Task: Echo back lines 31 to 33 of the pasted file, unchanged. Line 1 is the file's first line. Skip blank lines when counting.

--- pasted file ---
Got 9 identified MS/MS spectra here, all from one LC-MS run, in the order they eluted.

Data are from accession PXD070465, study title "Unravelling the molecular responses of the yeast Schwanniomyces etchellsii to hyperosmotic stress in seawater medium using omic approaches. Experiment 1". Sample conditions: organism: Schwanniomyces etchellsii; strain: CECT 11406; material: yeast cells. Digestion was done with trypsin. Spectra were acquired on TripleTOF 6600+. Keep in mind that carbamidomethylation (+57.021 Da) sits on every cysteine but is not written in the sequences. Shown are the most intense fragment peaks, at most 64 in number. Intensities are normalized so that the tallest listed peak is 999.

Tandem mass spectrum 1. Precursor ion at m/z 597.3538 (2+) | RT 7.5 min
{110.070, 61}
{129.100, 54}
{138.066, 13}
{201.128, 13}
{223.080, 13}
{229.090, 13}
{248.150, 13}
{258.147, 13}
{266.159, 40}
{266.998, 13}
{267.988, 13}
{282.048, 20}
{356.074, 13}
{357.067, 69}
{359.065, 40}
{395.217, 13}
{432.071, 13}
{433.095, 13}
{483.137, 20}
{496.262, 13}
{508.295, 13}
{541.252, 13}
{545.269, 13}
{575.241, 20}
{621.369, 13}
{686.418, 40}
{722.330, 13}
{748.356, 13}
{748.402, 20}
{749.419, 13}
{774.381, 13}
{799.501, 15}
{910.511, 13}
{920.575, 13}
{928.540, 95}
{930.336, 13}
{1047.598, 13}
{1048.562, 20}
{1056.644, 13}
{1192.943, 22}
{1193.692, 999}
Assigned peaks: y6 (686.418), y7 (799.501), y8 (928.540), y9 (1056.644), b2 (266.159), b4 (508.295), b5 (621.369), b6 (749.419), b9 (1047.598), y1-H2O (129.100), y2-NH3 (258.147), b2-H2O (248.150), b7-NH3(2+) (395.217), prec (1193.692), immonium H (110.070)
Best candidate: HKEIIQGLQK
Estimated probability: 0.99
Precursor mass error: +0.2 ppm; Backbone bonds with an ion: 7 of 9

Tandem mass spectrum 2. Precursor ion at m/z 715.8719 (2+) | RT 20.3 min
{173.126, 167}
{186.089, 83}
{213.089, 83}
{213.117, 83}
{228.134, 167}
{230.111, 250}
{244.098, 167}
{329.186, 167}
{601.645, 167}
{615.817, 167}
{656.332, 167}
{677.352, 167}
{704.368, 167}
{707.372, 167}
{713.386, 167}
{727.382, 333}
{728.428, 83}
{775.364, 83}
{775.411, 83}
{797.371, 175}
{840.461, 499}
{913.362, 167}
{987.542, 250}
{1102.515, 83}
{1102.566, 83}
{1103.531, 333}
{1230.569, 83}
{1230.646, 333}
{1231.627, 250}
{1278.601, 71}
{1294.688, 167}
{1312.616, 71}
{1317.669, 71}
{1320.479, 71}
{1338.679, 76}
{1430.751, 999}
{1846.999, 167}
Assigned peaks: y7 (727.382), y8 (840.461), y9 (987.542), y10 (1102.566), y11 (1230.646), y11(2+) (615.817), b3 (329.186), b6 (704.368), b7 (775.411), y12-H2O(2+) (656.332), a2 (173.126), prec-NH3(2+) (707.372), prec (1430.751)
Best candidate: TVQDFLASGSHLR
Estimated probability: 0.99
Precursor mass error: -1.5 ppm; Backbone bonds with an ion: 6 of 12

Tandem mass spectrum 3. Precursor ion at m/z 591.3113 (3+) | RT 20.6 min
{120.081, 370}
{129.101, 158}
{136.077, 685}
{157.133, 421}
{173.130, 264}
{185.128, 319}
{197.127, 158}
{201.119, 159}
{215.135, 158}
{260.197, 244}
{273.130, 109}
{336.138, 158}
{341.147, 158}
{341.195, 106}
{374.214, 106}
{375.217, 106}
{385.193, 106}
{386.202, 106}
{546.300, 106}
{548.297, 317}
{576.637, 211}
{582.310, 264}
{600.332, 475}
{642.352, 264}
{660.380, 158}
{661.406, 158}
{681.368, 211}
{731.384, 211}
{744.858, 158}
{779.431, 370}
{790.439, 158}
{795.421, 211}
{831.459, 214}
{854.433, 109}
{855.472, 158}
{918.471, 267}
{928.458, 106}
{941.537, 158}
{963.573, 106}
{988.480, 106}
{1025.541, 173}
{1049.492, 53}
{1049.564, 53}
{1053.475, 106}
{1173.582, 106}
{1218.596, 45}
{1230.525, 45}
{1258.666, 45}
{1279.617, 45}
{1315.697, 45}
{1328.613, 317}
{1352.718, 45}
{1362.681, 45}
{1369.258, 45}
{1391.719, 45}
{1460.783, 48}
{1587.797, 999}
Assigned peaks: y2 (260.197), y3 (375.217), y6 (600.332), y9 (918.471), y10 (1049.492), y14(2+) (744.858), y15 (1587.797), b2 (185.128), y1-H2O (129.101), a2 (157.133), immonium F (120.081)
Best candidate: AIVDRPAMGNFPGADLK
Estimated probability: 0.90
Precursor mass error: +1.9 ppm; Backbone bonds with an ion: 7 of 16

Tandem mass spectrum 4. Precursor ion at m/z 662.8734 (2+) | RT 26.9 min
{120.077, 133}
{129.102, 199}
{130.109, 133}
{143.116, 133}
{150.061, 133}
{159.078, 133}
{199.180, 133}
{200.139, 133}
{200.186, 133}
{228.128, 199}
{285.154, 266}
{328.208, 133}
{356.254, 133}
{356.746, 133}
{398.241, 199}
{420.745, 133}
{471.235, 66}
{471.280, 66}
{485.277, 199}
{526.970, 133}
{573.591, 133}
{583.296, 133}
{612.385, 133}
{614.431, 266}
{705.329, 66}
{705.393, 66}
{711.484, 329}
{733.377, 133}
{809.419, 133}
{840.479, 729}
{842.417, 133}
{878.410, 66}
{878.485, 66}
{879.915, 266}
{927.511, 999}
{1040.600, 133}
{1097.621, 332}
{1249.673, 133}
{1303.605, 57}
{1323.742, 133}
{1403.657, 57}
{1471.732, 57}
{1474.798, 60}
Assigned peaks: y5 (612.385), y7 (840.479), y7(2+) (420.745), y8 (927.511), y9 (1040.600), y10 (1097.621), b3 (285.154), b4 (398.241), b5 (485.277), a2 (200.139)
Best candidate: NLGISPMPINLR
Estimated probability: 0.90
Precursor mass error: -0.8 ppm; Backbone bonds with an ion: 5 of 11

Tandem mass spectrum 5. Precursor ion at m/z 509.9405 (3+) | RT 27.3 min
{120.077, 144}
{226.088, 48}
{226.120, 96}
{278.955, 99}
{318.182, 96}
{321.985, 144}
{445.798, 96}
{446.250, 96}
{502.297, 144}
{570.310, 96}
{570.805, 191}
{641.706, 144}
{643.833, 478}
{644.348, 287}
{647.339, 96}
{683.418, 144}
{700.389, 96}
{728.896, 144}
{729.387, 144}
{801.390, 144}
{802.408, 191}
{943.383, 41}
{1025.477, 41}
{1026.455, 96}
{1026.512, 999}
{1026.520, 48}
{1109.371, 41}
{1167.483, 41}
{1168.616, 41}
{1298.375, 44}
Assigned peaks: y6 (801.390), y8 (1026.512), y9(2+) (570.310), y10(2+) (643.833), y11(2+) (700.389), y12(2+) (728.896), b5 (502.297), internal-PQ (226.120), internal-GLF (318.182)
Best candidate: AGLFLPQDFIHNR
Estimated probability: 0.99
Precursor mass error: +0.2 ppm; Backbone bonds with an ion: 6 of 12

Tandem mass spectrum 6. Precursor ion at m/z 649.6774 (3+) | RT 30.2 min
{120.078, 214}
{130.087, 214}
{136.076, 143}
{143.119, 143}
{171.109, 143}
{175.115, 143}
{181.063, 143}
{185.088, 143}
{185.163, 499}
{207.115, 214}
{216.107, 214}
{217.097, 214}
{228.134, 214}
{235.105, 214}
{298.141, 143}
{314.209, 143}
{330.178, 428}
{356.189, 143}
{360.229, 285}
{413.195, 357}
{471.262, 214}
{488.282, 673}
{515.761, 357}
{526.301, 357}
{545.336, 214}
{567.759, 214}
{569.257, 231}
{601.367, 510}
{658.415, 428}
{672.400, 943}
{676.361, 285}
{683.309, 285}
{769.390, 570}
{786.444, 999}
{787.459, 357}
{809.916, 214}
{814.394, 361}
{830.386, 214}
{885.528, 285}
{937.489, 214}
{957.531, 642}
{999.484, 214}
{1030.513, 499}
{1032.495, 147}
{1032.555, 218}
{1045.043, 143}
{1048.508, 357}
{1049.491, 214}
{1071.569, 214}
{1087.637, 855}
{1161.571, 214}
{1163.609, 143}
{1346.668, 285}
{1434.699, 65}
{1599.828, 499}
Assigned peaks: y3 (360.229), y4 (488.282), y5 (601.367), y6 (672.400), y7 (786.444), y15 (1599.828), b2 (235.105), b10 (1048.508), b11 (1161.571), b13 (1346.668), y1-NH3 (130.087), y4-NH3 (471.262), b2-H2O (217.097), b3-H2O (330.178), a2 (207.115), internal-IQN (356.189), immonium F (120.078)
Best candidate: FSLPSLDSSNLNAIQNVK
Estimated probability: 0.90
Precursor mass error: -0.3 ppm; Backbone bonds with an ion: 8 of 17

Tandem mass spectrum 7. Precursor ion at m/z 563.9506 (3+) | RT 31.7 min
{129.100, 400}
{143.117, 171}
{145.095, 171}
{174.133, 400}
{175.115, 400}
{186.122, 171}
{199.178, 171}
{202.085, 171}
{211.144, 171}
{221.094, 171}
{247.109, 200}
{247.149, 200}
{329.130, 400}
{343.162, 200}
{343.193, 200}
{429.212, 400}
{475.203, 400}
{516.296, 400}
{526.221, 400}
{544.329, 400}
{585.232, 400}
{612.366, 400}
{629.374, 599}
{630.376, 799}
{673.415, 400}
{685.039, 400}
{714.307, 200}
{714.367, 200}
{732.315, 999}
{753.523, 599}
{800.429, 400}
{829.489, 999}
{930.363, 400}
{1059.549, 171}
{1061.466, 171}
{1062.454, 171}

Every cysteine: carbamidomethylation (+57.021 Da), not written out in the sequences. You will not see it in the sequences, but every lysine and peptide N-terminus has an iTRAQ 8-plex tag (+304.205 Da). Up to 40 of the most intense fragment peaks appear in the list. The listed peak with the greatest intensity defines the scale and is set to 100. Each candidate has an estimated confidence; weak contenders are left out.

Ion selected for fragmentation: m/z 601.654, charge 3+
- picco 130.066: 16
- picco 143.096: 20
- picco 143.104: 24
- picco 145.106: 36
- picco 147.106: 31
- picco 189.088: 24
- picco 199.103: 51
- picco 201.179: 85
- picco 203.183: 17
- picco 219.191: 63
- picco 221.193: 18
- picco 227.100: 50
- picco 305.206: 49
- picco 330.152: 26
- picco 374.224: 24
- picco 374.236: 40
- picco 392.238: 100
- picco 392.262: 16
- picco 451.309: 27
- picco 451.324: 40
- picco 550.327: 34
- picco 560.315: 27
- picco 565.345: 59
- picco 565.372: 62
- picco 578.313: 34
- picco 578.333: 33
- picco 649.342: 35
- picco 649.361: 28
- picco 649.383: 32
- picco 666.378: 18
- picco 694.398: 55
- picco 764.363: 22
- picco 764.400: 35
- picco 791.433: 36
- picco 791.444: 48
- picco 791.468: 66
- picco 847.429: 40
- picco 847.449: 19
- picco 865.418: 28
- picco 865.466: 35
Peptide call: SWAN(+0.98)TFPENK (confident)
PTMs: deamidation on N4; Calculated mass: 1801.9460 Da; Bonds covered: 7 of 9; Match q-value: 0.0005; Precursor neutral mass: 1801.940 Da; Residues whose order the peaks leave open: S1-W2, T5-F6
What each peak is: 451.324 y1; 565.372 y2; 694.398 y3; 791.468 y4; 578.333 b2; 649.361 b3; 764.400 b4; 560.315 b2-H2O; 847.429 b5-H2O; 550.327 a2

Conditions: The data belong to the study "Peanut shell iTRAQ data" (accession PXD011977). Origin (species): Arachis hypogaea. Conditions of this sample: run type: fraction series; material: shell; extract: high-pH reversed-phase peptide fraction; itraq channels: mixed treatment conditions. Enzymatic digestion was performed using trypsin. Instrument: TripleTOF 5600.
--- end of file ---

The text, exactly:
{748.356, 13}
{748.402, 20}
{749.419, 13}